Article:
Correspondingly, the strategies and tactics for business achievement aren't all that different, either. To encourage success among minority business enterprises, or MBEs, Nichols preaches a gospel of networking, collaboration and relationship-building to owners of minority business enterprises.
Nichols, a winner of the SBA's 2004 Minority Business Advocate award, has plenty of experience on the procurement side in positions with GE, Rockwell International and Alcoa, and a stint as an entrepreneur running his own computer company, Computer Friend, before taking the post he's held since 2001.
While The PRMPC's mission isn't to create new companies, it does have a hand in helping its members build their enterprises and create new jobs, and that's where its efforts have the most impact. The PRMPC helps MBEs qualify as minority contractors and get in front of major corporations that are also members of the organization and that have combined billions in contract opportunities to pass out.
One vehicle it uses to put members and companies together is its annual Opportunity Fair, held the past two years at Heinz Field and PNC Park. More than 800 MBEs get an opportunity for face time with representatives of more than 100 corporations and other large purchasers, including government agencies and nonprofits. This year's event, says Nichols, was the most successful to date.
But as much as the PRMPC can help bring interested parties together, Nichols says, it takes a self-starter to make a business relationships grow. Too many expect the organization to do what only the entrepreneur can do for himself.
"I think they feel like, they join the organization, and now, what is it going to do for me?" Nichols says. "But it doesn't work like that."
Smart Business talked with Nichols about the needs of MBEs, what it takes for them to get into the business mainstream and how it his organization does work.
What are the biggest challenges that MBEs face?
Most of the companies today are looking for larger companies to do business with. All small businesses are having a tougher time because the big companies are saying, 'You've got to be able to supply us globally. We want to sit down and we want to cut a deal with somebody who can supply us everywhere.'
I'll give you an example. PPG, Alcoa, U.S. Steel --these are very global companies. There used to be a time when they would say, OK, I'm in the Pittsburgh community, I care about the community. Right now, I don't think that's as much of an issue to them as getting to that bottom line.
They're all bottom-line oriented right now, so they're looking for companies that can save them money. There's not that sense of trying to build companies in our community.
One of the strategies we're trying to use in our organization is the concept of industry groups. We want to collaborate and form joint ventures and partnerships, go in together where we can utilize everybody's strengths and go after some of these big contracts.
What things would have the biggest impact on helping MBEs compete for contracts?
I think financing. I think that's probably the main one. I would also say training. I think a lot of our contractors still lack technical training.
Again, these big corporations are throwing out terms like Six Sigma and ISO 9002, and our guys might not really understand what they mean. The corporations want to know that contractors are ready to come in there and perform.
We're talking GM, Ford, Daimler-Chrysler, who require very high standards of quality throughout their organizations, and then they're leaning on their suppliers, like PPG and U.S. Steel and Alcoa, and that flows right down to their contractors.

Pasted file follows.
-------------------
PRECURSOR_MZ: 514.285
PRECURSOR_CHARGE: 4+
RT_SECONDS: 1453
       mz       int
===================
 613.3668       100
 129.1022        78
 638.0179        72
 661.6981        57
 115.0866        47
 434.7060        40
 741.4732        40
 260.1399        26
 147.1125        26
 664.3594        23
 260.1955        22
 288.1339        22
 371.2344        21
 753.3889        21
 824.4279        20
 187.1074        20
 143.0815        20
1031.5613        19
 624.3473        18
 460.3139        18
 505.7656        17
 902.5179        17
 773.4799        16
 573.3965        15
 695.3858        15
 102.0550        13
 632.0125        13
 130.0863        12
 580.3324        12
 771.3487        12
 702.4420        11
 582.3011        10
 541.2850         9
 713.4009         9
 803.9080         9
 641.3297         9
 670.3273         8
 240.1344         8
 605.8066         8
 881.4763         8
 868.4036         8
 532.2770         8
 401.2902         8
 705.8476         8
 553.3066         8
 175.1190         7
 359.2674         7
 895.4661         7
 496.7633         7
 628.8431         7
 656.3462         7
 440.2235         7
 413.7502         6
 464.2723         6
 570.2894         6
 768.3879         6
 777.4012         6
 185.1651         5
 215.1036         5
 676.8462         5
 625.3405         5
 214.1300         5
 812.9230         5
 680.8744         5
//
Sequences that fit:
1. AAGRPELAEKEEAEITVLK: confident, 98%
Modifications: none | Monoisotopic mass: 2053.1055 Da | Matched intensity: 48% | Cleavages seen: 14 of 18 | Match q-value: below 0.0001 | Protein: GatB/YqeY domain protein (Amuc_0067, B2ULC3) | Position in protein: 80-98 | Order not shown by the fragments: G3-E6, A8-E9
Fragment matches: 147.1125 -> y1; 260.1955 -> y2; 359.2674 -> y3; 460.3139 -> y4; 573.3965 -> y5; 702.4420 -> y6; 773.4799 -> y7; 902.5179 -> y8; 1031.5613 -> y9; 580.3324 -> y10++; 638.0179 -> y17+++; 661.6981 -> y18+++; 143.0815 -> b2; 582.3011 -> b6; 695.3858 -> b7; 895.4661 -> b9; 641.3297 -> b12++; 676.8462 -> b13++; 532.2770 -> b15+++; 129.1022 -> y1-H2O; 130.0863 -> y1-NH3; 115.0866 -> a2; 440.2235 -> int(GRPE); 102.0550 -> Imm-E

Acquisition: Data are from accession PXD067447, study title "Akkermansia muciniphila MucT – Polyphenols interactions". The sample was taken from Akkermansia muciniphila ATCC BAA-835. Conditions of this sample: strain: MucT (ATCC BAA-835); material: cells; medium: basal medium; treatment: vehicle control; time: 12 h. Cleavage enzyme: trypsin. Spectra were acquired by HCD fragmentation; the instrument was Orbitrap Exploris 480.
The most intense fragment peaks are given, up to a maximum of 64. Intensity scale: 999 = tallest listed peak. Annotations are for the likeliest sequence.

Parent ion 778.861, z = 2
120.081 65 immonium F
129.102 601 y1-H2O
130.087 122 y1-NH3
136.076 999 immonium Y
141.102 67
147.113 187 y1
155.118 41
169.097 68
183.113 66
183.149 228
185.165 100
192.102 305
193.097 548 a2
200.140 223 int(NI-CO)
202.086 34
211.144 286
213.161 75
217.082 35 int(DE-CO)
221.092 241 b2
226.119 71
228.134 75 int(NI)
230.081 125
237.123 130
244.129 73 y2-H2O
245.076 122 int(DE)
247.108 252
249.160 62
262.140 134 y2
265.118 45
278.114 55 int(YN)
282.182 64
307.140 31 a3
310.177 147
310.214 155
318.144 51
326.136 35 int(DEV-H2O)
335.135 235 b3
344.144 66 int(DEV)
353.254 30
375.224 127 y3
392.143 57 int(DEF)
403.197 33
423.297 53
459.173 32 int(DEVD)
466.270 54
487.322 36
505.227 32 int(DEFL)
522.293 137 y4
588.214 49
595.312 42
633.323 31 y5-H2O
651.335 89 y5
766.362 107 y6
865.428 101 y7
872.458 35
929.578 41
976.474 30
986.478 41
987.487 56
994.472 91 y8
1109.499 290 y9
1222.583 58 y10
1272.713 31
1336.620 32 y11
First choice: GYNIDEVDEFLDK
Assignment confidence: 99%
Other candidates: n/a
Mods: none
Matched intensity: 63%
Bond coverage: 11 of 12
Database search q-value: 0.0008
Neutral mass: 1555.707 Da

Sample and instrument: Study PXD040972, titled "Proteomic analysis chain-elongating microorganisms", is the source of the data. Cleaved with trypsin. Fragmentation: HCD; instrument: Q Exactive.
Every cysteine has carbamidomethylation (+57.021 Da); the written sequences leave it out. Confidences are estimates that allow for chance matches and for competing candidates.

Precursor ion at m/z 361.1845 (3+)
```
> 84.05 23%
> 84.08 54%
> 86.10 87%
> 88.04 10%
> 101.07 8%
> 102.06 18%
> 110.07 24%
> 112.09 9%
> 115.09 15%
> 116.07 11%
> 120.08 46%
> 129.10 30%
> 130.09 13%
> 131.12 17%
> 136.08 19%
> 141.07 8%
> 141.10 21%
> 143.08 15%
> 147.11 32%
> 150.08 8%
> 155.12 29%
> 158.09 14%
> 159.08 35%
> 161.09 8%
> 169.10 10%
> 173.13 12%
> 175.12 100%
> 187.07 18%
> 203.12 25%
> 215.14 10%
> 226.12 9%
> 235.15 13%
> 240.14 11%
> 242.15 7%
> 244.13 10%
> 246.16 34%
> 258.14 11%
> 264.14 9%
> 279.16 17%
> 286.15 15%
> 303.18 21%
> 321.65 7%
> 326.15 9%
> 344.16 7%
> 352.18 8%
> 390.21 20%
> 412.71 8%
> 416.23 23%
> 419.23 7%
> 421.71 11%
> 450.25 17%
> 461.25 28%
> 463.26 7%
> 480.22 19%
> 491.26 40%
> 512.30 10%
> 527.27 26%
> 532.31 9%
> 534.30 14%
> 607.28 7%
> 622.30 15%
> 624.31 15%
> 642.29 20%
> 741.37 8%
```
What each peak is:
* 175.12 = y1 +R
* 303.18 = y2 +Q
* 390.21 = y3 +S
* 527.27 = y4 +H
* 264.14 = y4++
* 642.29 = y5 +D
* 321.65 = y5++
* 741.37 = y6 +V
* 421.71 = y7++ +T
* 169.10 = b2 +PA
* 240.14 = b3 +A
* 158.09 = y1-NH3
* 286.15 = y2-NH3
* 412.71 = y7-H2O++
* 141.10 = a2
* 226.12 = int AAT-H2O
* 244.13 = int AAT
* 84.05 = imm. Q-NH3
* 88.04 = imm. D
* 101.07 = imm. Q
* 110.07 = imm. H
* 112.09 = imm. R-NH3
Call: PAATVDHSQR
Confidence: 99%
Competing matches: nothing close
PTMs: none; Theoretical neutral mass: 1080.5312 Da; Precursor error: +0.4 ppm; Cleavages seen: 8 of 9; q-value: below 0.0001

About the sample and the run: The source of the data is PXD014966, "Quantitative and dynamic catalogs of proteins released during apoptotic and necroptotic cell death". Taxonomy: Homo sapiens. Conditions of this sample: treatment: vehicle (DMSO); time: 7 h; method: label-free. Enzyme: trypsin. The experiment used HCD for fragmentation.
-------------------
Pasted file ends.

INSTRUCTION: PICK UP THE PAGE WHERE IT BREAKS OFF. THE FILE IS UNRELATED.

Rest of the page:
What motivates these large companies to participate as members of the Pittsburgh Regional Minority Purchasing Council?
I think it's customer-driven to some point. For example, the automobile manufacturers seem to get it right. They say, 'You know what? We realize that the Hispanic community is a very fast-growing group. They're going to be the ones buying cars, so we better get on board and embrace this diversity thing.'
They'll tell PPG and Alcoa, 'If you want to supply us with the glass that goes into our cars, and if you want to make the aluminum hoods that go into our cars, we're going to require that you embrace diversity as well, and we want to see what your (diversity) program is and what you're doing about it.'
Is there a single accomplishment at the PRMPC that you are most proud of?
The Opportunity Fair is a good example. We just had a debriefing on it, and we had several of the MBEs that served on the committee who said this was the best event that they've ever attended. One said she had been trying to get into UPMC for years. She said the next day she got a call from them.
One woman said that normally, she'd identify anywhere from $100,000 to $200,000 in opportunities. This year, she had a shot at a $2 million opportunity. I've had several people call me and tell me how successful this fair was for them.
What would make the greatest difference in improving the chances for MBEs?
I think anything in the area of loans, low interest loans, grants or education. Anything in those areas would be a tremendous help to our MBEs.
We send people to the Amos Tuck School of Business at Dartmouth and to the Kellogg School of Management at Northwestern University to learn how to serve on boards of directors. You get into boardrooms, that has a ripple effect that's far-reaching into the community. The more of those things we can do - I'd like to send 10 people. Right now, we can only send two.
What things should MBEs be doing to increase their participation in the business mainstream?
I think they should learn how to network. You join an organization, and people will notice you if you become active in it, no matter what it is. I would say join, get active, get involved. How to reach: Pittsburgh Regional Minority Purchasing Council www.prmpc.org